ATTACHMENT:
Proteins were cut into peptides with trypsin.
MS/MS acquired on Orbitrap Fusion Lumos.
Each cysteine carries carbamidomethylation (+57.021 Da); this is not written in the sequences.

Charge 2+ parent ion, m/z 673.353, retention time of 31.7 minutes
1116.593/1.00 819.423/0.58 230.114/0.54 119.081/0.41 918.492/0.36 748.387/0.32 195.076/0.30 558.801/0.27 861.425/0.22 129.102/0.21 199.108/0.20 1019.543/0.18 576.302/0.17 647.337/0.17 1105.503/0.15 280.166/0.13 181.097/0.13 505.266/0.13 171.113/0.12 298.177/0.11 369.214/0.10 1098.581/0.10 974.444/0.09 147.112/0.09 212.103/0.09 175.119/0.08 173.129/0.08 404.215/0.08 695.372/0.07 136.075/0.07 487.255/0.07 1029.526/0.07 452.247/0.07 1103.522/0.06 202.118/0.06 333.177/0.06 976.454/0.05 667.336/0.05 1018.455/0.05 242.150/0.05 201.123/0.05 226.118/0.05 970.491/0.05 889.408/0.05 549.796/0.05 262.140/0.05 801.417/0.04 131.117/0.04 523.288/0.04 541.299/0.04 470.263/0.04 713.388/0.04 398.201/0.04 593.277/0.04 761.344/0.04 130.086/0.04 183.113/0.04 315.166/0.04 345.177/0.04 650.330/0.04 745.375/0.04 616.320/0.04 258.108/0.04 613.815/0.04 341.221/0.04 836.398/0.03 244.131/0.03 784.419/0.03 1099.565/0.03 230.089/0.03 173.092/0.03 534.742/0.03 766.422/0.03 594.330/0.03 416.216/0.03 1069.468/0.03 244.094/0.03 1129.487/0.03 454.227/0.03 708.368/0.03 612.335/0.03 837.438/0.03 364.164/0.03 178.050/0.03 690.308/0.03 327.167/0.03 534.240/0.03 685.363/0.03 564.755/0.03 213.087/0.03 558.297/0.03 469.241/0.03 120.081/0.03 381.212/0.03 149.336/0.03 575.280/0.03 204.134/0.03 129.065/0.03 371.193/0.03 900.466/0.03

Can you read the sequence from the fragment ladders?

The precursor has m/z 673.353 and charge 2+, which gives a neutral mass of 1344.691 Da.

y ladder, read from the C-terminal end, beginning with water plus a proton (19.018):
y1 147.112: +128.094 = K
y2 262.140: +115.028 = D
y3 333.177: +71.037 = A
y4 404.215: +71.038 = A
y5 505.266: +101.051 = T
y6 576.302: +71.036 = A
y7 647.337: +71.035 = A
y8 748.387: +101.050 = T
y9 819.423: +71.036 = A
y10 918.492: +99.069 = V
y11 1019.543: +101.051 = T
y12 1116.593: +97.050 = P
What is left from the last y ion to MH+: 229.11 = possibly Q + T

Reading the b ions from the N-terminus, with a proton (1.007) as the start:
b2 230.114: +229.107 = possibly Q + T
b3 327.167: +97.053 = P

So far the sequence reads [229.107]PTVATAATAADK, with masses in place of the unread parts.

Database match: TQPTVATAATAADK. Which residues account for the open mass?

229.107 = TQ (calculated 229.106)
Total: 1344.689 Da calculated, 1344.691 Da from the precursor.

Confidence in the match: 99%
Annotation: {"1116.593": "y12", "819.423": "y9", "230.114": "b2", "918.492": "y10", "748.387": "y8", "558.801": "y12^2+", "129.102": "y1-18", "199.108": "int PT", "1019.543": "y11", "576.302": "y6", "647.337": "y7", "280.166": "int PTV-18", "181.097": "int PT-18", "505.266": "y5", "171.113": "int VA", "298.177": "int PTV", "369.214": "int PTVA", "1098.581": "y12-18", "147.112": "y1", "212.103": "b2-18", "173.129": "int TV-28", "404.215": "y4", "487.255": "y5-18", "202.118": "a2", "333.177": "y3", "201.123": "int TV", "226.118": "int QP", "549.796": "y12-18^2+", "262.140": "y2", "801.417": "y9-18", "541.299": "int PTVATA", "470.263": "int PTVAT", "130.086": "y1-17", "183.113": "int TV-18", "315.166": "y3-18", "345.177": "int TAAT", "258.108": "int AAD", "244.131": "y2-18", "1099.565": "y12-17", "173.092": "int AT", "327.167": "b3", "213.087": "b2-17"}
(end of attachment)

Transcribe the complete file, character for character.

Proteins were cut into peptides with trypsin.
MS/MS acquired on Orbitrap Fusion Lumos.
Each cysteine carries carbamidomethylation (+57.021 Da); this is not written in the sequences.

Charge 2+ parent ion, m/z 673.353, retention time of 31.7 minutes
1116.593/1.00 819.423/0.58 230.114/0.54 119.081/0.41 918.492/0.36 748.387/0.32 195.076/0.30 558.801/0.27 861.425/0.22 129.102/0.21 199.108/0.20 1019.543/0.18 576.302/0.17 647.337/0.17 1105.503/0.15 280.166/0.13 181.097/0.13 505.266/0.13 171.113/0.12 298.177/0.11 369.214/0.10 1098.581/0.10 974.444/0.09 147.112/0.09 212.103/0.09 175.119/0.08 173.129/0.08 404.215/0.08 695.372/0.07 136.075/0.07 487.255/0.07 1029.526/0.07 452.247/0.07 1103.522/0.06 202.118/0.06 333.177/0.06 976.454/0.05 667.336/0.05 1018.455/0.05 242.150/0.05 201.123/0.05 226.118/0.05 970.491/0.05 889.408/0.05 549.796/0.05 262.140/0.05 801.417/0.04 131.117/0.04 523.288/0.04 541.299/0.04 470.263/0.04 713.388/0.04 398.201/0.04 593.277/0.04 761.344/0.04 130.086/0.04 183.113/0.04 315.166/0.04 345.177/0.04 650.330/0.04 745.375/0.04 616.320/0.04 258.108/0.04 613.815/0.04 341.221/0.04 836.398/0.03 244.131/0.03 784.419/0.03 1099.565/0.03 230.089/0.03 173.092/0.03 534.742/0.03 766.422/0.03 594.330/0.03 416.216/0.03 1069.468/0.03 244.094/0.03 1129.487/0.03 454.227/0.03 708.368/0.03 612.335/0.03 837.438/0.03 364.164/0.03 178.050/0.03 690.308/0.03 327.167/0.03 534.240/0.03 685.363/0.03 564.755/0.03 213.087/0.03 558.297/0.03 469.241/0.03 120.081/0.03 381.212/0.03 149.336/0.03 575.280/0.03 204.134/0.03 129.065/0.03 371.193/0.03 900.466/0.03

Can you read the sequence from the fragment ladders?

The precursor has m/z 673.353 and charge 2+, which gives a neutral mass of 1344.691 Da.

y ladder, read from the C-terminal end, beginning with water plus a proton (19.018):
y1 147.112: +128.094 = K
y2 262.140: +115.028 = D
y3 333.177: +71.037 = A
y4 404.215: +71.038 = A
y5 505.266: +101.051 = T
y6 576.302: +71.036 = A
y7 647.337: +71.035 = A
y8 748.387: +101.050 = T
y9 819.423: +71.036 = A
y10 918.492: +99.069 = V
y11 1019.543: +101.051 = T
y12 1116.593: +97.050 = P
What is left from the last y ion to MH+: 229.11 = possibly Q + T

Reading the b ions from the N-terminus, with a proton (1.007) as the start:
b2 230.114: +229.107 = possibly Q + T
b3 327.167: +97.053 = P

So far the sequence reads [229.107]PTVATAATAADK, with masses in place of the unread parts.

Database match: TQPTVATAATAADK. Which residues account for the open mass?

229.107 = TQ (calculated 229.106)
Total: 1344.689 Da calculated, 1344.691 Da from the precursor.

Confidence in the match: 99%
Annotation: {"1116.593": "y12", "819.423": "y9", "230.114": "b2", "918.492": "y10", "748.387": "y8", "558.801": "y12^2+", "129.102": "y1-18", "199.108": "int PT", "1019.543": "y11", "576.302": "y6", "647.337": "y7", "280.166": "int PTV-18", "181.097": "int PT-18", "505.266": "y5", "171.113": "int VA", "298.177": "int PTV", "369.214": "int PTVA", "1098.581": "y12-18", "147.112": "y1", "212.103": "b2-18", "173.129": "int TV-28", "404.215": "y4", "487.255": "y5-18", "202.118": "a2", "333.177": "y3", "201.123": "int TV", "226.118": "int QP", "549.796": "y12-18^2+", "262.140": "y2", "801.417": "y9-18", "541.299": "int PTVATA", "470.263": "int PTVAT", "130.086": "y1-17", "183.113": "int TV-18", "315.166": "y3-18", "345.177": "int TAAT", "258.108": "int AAD", "244.131": "y2-18", "1099.565": "y12-17", "173.092": "int AT", "327.167": "b3", "213.087": "b2-17"}